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Yankees 2014 Roster Report Card: Jacoby Ellsbury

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Eyebrows were raised when the Yankees gave Ellsbury a huge contract last off-season, but he lived up to his end of the bargain in his Bronx debut.

The Star-Ledger-USA TODAY Sports

Grade: A-

2014 Statistics: .271/.328/.419, 27 2B, 16 HR, 39 SB, 107 wRC+, 3.6 fWAR

2015 Contract Status: Signed for $21.1 million. Six years and $131.9 million remaining.

The 2013 Yankees received appallingly poor production from their outfielders aside from Brett Gardner, as Curtis Granderson dealt multiple hit by pitch injuries and both Ichiro Suzuki and Vernon Wells proved that they were not regulars anymore. Writers expected the Yankees to sign an outfielder, but due to Gardner's success in center field, not many predicted that they would go after a rival: Jacoby Ellsbury. Nonetheless, that is exactly what the Yankees did, as they inked the former Red Sox center fielder to a big seven-year, $153 million deal. At first, there was an outcry, especially since the contract was signed right in the middle of the news that Robinson Cano was about to leave the Yankees for an even greater monster contract of his own in Seattle. How could the Yankees commit so much money to a defense-focused outfielder who often suffered through injuries and had only one standout power season on his ledger?

As long as fans weren't demanding Ellsbury to replicate his career year of 2011, then they should have been quite content with his 2014 campaign. He stayed healthy almost season, appearing in 149 games to help add credence to the theory that his label of "injury prone" is undeserved, as most of his games missed over the previous several seasons have been due to freak collision injuries. He did miss the final nine games of the season due to a thigh strain, but they also occurred with the Yankees all but eliminated from playoff contention with little incentive to risk further injury. No Yankee in 2014 appeared in more games than Ellsbury; keep that in mind the next time someone complains about his health history.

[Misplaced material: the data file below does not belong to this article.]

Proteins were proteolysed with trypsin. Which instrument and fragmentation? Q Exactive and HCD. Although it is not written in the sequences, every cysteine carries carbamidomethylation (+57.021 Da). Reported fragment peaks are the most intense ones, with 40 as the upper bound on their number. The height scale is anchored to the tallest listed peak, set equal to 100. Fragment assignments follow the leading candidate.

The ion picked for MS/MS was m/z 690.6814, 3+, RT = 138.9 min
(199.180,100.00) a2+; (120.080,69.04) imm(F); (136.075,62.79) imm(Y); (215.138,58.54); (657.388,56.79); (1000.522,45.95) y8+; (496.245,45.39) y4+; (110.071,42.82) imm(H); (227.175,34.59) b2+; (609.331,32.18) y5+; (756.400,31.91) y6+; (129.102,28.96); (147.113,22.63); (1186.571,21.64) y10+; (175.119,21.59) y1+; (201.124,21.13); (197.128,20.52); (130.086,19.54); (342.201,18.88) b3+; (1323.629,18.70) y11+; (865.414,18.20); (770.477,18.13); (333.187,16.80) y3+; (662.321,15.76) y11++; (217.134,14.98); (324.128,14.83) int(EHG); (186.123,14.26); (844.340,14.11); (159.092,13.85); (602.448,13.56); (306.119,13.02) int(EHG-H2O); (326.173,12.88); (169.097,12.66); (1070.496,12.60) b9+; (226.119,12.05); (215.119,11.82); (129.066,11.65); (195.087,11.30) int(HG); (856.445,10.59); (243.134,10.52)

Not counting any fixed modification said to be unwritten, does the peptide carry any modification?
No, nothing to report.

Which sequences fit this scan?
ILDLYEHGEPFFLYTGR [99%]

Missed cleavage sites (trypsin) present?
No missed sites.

At the plate, Ellsbury produced just about as well as he did in his championship 2013 season (.298/.355/.426, 113 wRC+). His 2013 and 2014 wRC+ marks are almost the same, and a further league-wide dip in offensive numbers account for that. Additionally, the 27 lower points in batting average and OBP are pretty quickly explained by a dip in BABIP from .341 in 2013 to .296 in 2014; whereas in 2013 he experienced a little more fortune than usual (.321 career BABIP), this year, the game corrected itself. After struggling a bit against southpaws in 2013 (.246/.323/.318), he erased concerns about same-handed pitchers in 2014 by, in fact, hitting better against lefties (.300/.355/.472) than righties (.258/.316/.395). The overall numbers were just fine for a center fielder. Ellsbury's power was a little slow to develop, as he only had six dingers at the All-Star Break, but he bounced back with 10 homers in the second half.

Ellsbury also quickly made a great impression as one of the game's best baserunners. His 5.7 FanGraphs Baserunning mark ranked 10th in the league, and his 39 stolen bases were runner-up to only Jose Altuve in the American League. He was caught just five times on the season, an excellent 88.6% success rate. (For comparison, Tim Raines has one of the best career success rates of all time at 84.7%.) Additionally, he was likely safe on one of those caught stealings, and in another, it might have been part of a larger run-down play to score a run from third. After getting caught on July 8th, Ellsbury decided that he was tired of such nonsense and successfully stole 15 straight bases to end the season.  The man knows how to run the bases, and Gardner (just 21 SB) should be taking notes on Ellsbury's aggressiveness.

In the outfield, Ellsbury demonstrated why he was one of the fewer players in baseball who could push the slick-fielding Gardner to left field. He was remarkable with a +12.0 FRAA (Fielding Runs Above Average) and a +2.1 FanGraphs Defensive rating as well. Plays like the ones below were eventually so common that they were practically expected:

Ells_medium Ells_angels_catch_medium Ells_stl_catch_medium

The Yankees' other big money position player signings Brian McCann and Carlos Beltran struggled in 2014, but at least Ellsbury excelled. He was one of the few bright spots consistently in the Yankees' lineup day in and day out, and his high caliber of play gave fans a lot to look forward to from him in the years to come.